Stan Lee has died at the age of 95. Earlier this year, the longtime writer and comic book creator revealed to the public that he would no longer be doing autograph signings to focus on his health. Additionally, he had canceled multiple appearances at conventions and had been in and out of the hospital for a while due to health complications.
The writer reportedly was rushed to Cedars-Sinai Medical Center early Monday, 11/12, and died in the hospital. The official cause of death is currently unknown, but he had apparently been suffering from shortness of breath and irregular heartbeat. Lee’s family was right by his side at his time of death.
Stan Lee was born Stanley Martin Lieber on December 28, 1922, in Manhattan, New York City. He was born to two Romanian-born Jewish immigrants, Celia and Jack Lieber. In 2006, Lee had revealed that he was highly interested in books and movies at a young age, particularly with characters who played heroic roles. In his adolescence, he enjoyed writing and someday wished to produce the first “Great American Novel.” Many of his part-time jobs in his youth were that of writing gigs.
1939 marked his first assistant job at the Timely Comics division of Pulp magazine, which would eventually evolve into Marvel Comics. This job ultimately led him on the path towards creative publishing.
Shortly after landing this job, Lee did enter the United States Army in 1942 and served in the Signal Corps. Ironically, he was transferred to the Training Film Division, where he wrote manuals, training films, and slogans with some occasionally cartooning.
By the 1970s, Lee was a public face for the Marvel Comics company. He participated in conventions and panels all across the country. Lee took a brief position as president of the company but stepped down to focus primarily on publishing and the real creative process instead.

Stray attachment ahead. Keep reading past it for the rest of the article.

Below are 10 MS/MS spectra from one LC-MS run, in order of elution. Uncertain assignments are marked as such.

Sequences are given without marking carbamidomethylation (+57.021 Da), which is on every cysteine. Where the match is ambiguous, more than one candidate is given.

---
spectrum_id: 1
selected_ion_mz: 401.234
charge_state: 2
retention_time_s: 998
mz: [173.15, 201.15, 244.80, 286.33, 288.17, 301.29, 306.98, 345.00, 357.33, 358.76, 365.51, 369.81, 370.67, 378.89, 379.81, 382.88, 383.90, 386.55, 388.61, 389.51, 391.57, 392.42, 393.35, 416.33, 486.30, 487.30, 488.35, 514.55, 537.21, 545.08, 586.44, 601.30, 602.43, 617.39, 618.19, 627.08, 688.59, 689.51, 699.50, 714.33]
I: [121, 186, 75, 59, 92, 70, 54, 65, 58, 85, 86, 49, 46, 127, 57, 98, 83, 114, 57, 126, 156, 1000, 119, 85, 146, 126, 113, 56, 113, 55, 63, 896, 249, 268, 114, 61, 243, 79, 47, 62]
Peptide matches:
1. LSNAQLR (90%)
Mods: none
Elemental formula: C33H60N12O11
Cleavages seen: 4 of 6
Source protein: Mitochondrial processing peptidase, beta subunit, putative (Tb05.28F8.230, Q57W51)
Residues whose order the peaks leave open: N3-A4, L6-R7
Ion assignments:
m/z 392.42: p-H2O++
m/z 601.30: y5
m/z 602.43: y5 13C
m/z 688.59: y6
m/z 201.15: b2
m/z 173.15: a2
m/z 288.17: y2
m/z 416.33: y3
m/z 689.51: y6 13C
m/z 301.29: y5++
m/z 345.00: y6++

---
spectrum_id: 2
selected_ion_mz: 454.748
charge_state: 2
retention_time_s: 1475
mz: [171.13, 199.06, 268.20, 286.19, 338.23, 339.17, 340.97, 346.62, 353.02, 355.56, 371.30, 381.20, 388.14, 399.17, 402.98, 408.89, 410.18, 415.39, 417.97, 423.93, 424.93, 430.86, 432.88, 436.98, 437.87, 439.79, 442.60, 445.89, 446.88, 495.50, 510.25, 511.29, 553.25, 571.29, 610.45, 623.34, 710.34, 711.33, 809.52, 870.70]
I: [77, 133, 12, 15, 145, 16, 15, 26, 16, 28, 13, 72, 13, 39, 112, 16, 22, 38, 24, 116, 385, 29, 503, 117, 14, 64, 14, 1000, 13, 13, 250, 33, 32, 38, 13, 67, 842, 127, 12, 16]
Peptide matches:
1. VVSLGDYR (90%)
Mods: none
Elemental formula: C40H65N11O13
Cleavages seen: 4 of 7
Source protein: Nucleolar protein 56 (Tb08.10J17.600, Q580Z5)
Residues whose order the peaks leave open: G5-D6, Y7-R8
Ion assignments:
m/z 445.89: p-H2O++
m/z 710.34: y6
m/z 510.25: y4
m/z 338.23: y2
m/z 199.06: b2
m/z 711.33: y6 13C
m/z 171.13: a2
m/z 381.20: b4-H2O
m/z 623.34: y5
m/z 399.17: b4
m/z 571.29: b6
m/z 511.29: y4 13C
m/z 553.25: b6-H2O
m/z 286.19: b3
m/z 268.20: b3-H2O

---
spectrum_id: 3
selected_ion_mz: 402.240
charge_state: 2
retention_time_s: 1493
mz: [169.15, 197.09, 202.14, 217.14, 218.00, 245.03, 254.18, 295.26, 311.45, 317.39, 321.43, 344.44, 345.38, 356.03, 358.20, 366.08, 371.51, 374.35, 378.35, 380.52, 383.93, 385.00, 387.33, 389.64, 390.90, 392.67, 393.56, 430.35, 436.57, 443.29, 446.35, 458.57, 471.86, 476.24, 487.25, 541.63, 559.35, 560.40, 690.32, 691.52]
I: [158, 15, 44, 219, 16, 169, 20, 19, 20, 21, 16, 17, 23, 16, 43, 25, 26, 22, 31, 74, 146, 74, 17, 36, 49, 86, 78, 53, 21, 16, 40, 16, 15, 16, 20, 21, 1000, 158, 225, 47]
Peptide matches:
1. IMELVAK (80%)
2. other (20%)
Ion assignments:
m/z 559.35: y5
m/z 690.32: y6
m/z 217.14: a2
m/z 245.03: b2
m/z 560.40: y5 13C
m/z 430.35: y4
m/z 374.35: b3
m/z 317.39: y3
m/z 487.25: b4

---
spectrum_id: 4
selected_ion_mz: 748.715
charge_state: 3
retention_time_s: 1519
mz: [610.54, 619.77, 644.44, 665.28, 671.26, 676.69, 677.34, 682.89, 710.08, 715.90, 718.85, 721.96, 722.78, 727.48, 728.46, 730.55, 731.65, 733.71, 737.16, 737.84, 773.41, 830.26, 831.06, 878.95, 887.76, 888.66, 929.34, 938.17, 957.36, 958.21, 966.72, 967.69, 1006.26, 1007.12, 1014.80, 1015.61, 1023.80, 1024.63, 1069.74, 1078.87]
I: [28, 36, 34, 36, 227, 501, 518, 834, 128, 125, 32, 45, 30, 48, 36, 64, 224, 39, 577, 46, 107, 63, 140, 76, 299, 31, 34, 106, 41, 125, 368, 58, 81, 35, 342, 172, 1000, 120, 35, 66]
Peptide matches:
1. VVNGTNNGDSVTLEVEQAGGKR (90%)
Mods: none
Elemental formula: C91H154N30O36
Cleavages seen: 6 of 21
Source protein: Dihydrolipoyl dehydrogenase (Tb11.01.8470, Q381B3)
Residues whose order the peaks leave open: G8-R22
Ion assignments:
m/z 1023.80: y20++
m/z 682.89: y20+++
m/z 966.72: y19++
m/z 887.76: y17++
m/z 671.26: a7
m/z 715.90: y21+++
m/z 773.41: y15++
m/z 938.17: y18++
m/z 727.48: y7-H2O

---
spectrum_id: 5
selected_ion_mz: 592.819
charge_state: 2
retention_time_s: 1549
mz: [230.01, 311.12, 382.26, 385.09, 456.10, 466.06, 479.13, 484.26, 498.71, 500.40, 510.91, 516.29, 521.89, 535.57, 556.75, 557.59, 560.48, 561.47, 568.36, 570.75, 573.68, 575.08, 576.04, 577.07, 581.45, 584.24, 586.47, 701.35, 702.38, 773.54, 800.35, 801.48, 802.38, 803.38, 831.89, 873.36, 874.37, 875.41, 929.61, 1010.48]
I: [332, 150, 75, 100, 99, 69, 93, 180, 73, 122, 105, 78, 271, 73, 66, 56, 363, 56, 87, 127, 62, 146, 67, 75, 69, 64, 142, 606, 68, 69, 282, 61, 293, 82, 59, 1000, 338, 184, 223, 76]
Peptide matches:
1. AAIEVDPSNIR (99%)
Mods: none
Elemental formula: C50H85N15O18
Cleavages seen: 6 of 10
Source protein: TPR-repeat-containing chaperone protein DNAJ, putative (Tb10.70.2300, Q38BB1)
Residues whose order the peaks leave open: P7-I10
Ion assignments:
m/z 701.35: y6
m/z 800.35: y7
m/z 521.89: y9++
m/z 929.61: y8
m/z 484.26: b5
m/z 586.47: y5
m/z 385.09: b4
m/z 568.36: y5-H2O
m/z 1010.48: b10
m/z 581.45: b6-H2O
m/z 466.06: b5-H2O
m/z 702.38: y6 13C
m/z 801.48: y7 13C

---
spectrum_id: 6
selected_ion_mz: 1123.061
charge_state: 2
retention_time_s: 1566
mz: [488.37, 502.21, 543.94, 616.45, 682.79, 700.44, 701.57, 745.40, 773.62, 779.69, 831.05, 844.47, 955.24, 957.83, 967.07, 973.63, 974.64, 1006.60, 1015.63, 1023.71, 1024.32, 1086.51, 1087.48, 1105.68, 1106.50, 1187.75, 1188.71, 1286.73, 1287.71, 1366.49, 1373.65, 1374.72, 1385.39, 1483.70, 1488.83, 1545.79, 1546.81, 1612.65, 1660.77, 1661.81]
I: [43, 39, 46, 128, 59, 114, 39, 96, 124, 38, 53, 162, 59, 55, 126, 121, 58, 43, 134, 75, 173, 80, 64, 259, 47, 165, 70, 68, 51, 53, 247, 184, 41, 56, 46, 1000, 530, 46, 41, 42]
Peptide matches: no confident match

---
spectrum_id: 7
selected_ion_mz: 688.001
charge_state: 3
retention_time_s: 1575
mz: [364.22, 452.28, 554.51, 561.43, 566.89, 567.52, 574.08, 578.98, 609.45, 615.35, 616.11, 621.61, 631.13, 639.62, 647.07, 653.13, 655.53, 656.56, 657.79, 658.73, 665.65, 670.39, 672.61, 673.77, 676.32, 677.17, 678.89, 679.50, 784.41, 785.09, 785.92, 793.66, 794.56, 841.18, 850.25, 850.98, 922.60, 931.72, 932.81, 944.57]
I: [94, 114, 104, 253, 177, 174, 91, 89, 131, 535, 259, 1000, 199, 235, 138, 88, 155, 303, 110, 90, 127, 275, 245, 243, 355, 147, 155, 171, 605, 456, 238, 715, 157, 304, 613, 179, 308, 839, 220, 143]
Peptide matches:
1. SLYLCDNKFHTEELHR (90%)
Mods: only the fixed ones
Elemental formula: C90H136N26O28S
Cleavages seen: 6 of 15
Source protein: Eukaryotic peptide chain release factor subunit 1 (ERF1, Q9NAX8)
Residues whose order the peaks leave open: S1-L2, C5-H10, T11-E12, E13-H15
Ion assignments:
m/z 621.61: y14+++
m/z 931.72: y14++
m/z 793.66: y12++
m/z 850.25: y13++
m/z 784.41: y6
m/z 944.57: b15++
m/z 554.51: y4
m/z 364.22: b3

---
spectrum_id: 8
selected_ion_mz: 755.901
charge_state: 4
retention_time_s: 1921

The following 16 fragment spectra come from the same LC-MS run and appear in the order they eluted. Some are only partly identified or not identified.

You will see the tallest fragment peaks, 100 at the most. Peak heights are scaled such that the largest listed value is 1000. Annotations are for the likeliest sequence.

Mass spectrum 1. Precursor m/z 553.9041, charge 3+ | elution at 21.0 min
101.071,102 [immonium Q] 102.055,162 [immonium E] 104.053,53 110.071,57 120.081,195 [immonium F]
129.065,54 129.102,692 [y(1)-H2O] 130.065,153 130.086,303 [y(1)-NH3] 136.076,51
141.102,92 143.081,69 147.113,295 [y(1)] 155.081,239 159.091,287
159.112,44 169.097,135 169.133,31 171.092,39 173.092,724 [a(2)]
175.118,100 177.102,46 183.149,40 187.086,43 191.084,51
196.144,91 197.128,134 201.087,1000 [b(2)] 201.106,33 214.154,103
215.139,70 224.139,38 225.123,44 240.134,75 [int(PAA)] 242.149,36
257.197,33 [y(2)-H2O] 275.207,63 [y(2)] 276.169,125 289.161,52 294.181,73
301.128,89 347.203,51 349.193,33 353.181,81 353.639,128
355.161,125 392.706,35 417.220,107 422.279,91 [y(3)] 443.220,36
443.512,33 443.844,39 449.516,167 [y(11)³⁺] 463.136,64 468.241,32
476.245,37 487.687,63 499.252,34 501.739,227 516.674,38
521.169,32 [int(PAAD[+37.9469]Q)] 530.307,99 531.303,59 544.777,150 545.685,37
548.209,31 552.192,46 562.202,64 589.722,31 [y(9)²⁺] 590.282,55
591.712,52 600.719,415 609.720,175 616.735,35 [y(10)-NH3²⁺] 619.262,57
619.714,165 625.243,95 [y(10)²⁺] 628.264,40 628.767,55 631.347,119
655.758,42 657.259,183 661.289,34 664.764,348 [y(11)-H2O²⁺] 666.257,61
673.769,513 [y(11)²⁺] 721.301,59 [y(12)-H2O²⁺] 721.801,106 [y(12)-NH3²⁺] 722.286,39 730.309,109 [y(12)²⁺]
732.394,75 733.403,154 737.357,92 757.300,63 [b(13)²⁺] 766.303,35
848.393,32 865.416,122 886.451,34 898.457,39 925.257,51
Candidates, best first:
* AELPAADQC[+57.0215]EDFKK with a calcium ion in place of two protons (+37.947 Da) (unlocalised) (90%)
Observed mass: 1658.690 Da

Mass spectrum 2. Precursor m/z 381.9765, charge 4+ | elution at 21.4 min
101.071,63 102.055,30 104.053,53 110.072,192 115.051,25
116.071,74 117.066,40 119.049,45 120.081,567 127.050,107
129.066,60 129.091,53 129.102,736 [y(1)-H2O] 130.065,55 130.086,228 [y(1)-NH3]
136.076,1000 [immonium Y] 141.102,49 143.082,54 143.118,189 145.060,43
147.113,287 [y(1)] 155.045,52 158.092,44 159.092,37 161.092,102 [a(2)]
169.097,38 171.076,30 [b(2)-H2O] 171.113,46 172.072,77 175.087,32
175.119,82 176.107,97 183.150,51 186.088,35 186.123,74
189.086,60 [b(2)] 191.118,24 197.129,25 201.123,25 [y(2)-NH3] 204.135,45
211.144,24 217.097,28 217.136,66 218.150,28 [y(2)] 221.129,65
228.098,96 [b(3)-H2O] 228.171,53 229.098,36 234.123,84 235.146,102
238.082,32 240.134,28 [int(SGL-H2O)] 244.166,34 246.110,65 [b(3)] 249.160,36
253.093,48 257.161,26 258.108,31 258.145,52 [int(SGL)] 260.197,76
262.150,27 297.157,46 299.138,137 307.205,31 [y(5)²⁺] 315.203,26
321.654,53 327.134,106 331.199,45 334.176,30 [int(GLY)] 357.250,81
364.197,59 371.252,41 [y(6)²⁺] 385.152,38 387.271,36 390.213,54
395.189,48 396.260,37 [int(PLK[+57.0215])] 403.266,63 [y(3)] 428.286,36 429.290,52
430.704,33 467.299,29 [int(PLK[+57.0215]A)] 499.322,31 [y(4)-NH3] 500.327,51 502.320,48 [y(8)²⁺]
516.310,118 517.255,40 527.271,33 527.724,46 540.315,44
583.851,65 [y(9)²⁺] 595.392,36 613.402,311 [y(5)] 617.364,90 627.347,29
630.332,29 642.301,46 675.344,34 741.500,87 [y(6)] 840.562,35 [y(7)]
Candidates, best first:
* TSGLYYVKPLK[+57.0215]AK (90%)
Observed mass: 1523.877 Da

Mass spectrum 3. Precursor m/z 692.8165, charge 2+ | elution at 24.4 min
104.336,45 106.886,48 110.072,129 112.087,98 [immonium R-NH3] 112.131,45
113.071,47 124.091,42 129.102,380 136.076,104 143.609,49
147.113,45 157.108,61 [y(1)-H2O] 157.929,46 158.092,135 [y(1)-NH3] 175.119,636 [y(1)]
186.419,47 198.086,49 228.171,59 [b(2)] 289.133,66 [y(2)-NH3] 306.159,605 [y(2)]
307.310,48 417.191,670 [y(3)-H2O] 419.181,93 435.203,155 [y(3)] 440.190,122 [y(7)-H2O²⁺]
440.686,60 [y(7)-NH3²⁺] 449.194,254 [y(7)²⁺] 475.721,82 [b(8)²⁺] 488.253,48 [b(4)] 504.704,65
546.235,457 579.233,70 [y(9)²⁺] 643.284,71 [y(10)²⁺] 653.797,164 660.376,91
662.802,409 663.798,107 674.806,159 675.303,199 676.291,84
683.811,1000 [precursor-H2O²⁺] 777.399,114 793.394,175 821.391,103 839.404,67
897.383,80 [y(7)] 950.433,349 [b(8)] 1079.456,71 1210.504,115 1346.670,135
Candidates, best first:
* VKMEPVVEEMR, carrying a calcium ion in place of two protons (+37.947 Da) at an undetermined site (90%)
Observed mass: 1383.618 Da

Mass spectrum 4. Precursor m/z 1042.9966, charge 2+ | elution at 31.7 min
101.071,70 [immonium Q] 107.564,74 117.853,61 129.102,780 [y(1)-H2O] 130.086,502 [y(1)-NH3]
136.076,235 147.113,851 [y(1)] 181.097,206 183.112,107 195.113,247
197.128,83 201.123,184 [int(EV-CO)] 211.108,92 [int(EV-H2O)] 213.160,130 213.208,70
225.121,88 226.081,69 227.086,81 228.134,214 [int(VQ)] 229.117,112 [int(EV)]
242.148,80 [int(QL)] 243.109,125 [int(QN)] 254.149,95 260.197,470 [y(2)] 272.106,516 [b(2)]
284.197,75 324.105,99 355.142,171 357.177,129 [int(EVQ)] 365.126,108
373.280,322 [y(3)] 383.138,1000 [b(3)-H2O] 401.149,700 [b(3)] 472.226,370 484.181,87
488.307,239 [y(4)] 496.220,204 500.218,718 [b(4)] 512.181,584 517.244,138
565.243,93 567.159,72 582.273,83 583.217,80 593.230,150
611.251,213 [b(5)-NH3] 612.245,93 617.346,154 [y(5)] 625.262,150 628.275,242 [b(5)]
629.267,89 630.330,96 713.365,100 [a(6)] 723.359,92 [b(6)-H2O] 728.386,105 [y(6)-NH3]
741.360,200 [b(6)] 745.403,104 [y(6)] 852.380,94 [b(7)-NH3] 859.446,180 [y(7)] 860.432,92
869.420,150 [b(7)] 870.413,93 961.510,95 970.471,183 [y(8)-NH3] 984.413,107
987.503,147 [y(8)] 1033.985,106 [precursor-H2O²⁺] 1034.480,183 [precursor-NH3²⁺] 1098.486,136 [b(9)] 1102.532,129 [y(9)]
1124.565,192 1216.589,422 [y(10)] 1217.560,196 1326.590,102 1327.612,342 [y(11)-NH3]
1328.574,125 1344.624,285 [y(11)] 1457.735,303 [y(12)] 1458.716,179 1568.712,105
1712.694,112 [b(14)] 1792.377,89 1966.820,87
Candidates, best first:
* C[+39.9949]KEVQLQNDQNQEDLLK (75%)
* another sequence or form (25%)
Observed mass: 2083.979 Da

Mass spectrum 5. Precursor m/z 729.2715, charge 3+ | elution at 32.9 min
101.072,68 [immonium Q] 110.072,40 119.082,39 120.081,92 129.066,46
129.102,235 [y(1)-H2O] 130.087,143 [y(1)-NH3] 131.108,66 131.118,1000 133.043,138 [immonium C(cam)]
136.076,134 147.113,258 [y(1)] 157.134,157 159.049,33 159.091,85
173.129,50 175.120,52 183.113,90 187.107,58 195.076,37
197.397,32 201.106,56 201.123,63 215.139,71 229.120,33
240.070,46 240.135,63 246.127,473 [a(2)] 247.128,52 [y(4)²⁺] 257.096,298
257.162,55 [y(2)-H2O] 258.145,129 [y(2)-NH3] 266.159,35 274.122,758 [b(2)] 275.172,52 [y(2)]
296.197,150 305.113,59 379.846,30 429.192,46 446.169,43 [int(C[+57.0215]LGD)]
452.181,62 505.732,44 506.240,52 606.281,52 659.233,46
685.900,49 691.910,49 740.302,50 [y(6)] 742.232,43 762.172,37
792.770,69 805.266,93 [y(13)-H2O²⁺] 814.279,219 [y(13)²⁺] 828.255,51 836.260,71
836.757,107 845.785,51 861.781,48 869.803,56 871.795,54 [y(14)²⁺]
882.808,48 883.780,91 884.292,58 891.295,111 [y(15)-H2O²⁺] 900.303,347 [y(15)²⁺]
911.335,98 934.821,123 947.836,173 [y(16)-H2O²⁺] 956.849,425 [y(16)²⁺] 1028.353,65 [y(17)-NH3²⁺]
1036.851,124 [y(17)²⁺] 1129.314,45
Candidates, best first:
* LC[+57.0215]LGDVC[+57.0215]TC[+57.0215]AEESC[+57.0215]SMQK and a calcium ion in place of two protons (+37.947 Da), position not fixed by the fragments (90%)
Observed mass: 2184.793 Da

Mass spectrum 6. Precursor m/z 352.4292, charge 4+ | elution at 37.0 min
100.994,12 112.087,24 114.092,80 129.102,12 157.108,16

Since launching two of his own production companies and segments throughout the late 1990s, Lee had also partnered with several other media networks to pitch in for help on their projects.
Lee primarily stuck with Marvel Comics, as his work and the company were both thriving. In 2006, his work was commemorated by Marvel Comics, when they published a series of comics featuring Lee himself for his 65 years with the company. In the 2000s, Lee created a new network called Just Imagine…, which reimagined all of the original superheroes such as Batman, Superman, Wonder Woman, and more.
Some years later in 2011, he began writing a live-action musical called The Yin and Yang Battle of Tao. Lee’s success has resulted in recognition by a number of awards, such as Outstanding Books of the Year Independent Voice Award in 2017.
Stan Lee is survived by his brother, Larry Lieber, who is 83 years of age. He is predeceased by his late wife, Joan Lee, and his two daughters, J. C. Lee and Jan Lee.
His daughter, J.C., spoke to TMZ upon the news of his death, saying, “My father loved all of his fans. He was the greatest, most decent man.”
Be sure to SHARE this article to honor Stan Lee’s legacy in the comic book industry. May he rest in peace.
Karl Haldane says
Saddened to see you go. I know you don’t know me but you were cool.
Yvette Astarita says
R I P
rest in peace
I saw him many times at conventions but I never got his autograph. *sad*
Arthur David says
I always liked it when I was seeing him in every Marvel movie from X-MEN to the recent VENOM. EXCELSIOR Stan Lee.